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Annual South China Sea fishing ban begins

Source: Xinhua 2016-05-16 14:34:18
[Editor: huaxia]

[CORRECTION]#CHINA-SOUTH CHINA SEA-FISHING MORATORIUM (CN)

SANYA, May 16, 2016 (Xinhua) -- Fishing boats berth at a whart in Sanya, south China's Hainan Province, May 16, 2016. China banned fishing from May 16 to Aug. 1 in the South China Sea, a measure taken for the 18th consecutive year. (Xinhua/Sha Xiaofeng)

HAIKOU, May 16 (Xinhua) -- Some 8,000 fishing boats from south China's Hainan Province returned to port on Monday as the 18th seasonal fishing moratorium began in the South China Sea.

From May 16 to August 1, no fishing is allowed in parts of the sea under China's jurisdiction except by single-layer gill nets or other approved methods, including conventional angling.

According to provincial fisheries department, the 7,952 fishing boats affected by the ban account for 32 percent of fishing boats in the province, with over 36,000 fishermen affected.

During the moratorium, these fishermen receive training on regulations, new technology and navigational safety.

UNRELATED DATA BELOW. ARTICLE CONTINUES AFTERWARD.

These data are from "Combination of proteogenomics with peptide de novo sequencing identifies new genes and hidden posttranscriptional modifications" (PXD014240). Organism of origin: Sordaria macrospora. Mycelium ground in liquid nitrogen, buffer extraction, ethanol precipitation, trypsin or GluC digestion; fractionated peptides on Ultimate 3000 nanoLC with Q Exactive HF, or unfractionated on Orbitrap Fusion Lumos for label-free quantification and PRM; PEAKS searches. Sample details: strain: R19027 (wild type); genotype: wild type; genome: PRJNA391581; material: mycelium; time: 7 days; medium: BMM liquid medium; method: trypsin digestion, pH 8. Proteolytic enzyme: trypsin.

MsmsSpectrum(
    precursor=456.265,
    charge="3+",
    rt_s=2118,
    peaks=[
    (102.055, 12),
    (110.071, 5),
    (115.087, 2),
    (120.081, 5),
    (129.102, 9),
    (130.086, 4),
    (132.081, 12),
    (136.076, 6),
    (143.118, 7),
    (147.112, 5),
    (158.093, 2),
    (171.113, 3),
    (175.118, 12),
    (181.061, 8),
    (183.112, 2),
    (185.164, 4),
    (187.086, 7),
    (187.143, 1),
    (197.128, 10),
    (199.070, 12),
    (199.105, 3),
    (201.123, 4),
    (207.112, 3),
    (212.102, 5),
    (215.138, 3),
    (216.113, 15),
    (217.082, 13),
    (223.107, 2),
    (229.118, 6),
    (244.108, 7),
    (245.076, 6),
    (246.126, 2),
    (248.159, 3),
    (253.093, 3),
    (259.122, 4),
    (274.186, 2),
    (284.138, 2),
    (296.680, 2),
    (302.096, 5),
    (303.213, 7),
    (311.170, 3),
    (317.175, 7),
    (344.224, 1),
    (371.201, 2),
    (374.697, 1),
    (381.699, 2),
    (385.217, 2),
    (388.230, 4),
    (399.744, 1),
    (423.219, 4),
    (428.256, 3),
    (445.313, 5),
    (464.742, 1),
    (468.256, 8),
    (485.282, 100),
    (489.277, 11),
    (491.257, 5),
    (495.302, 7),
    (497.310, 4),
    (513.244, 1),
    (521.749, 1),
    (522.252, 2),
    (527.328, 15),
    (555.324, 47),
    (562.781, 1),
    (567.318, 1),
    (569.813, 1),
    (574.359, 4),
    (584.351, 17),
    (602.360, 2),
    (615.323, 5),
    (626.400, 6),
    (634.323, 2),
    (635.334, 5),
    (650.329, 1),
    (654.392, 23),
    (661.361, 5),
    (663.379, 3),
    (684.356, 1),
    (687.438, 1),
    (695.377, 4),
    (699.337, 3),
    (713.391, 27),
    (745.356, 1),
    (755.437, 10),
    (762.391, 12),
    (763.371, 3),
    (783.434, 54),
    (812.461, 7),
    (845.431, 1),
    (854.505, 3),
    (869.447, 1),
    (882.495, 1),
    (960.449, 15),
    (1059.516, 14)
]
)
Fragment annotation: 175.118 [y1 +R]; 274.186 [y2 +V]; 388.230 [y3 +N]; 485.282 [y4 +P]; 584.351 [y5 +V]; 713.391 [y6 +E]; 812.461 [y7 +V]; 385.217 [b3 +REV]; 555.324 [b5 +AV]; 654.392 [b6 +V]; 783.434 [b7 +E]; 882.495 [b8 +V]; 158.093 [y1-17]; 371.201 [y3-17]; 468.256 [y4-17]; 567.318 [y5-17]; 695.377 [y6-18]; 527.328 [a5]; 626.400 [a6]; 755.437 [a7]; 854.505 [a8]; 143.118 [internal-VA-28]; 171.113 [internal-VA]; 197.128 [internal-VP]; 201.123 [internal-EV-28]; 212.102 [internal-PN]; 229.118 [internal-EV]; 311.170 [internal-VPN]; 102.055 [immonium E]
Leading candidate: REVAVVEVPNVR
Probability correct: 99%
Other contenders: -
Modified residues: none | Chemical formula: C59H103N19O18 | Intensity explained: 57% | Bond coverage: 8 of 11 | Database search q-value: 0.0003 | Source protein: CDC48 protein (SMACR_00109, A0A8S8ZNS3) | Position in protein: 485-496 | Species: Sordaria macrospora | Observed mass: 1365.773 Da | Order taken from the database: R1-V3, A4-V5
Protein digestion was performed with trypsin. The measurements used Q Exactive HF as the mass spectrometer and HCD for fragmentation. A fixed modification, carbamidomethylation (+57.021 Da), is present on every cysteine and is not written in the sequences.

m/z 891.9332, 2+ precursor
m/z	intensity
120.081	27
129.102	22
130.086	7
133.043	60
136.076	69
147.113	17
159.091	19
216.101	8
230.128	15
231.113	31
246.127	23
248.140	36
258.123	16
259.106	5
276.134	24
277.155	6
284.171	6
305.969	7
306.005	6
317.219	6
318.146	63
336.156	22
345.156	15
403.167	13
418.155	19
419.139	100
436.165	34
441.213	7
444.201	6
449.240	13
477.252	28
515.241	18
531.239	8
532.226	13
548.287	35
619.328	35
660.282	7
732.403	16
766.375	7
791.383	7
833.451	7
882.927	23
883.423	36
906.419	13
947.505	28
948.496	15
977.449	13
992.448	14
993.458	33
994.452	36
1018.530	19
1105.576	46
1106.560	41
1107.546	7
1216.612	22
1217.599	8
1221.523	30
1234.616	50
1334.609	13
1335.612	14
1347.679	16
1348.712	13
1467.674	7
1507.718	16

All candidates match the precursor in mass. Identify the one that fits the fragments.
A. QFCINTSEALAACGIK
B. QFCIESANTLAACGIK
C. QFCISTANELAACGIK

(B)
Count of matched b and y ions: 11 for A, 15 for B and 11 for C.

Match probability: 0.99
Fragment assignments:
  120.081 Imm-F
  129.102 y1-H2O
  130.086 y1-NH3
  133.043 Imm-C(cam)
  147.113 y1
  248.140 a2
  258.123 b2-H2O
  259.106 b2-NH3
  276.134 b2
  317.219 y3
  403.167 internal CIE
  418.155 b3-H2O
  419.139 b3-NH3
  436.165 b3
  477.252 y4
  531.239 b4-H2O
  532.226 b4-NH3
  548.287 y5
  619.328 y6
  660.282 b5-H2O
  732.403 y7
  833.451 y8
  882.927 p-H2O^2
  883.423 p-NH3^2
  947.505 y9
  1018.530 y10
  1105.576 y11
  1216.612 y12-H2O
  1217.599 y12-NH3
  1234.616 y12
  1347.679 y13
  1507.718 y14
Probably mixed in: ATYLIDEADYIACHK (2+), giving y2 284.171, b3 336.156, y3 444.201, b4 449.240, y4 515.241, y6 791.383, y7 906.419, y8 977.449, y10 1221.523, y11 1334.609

Fishing bans in the South China Sea began in 1999. Although they have reduced the income of some fishermen, bans protect fisheries and ensure the industry's sustainability.

Annual fishing bans began in the Yangtze River and Poyang Lake, China's largest body of freshwater, in March.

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[Editor: huaxia]
 
Annual South China Sea fishing ban begins
                 Source: Xinhua | 2016-05-16 14:34:18 | Editor: huaxia

[CORRECTION]#CHINA-SOUTH CHINA SEA-FISHING MORATORIUM (CN)

SANYA, May 16, 2016 (Xinhua) -- Fishing boats berth at a whart in Sanya, south China's Hainan Province, May 16, 2016. China banned fishing from May 16 to Aug. 1 in the South China Sea, a measure taken for the 18th consecutive year. (Xinhua/Sha Xiaofeng)

HAIKOU, May 16 (Xinhua) -- Some 8,000 fishing boats from south China's Hainan Province returned to port on Monday as the 18th seasonal fishing moratorium began in the South China Sea.

From May 16 to August 1, no fishing is allowed in parts of the sea under China's jurisdiction except by single-layer gill nets or other approved methods, including conventional angling.

According to provincial fisheries department, the 7,952 fishing boats affected by the ban account for 32 percent of fishing boats in the province, with over 36,000 fishermen affected.

During the moratorium, these fishermen receive training on regulations, new technology and navigational safety.

Fishing bans in the South China Sea began in 1999. Although they have reduced the income of some fishermen, bans protect fisheries and ensure the industry's sustainability.

Annual fishing bans began in the Yangtze River and Poyang Lake, China's largest body of freshwater, in March.

   1 2 3 4 5 6 7 8 9 10    >>|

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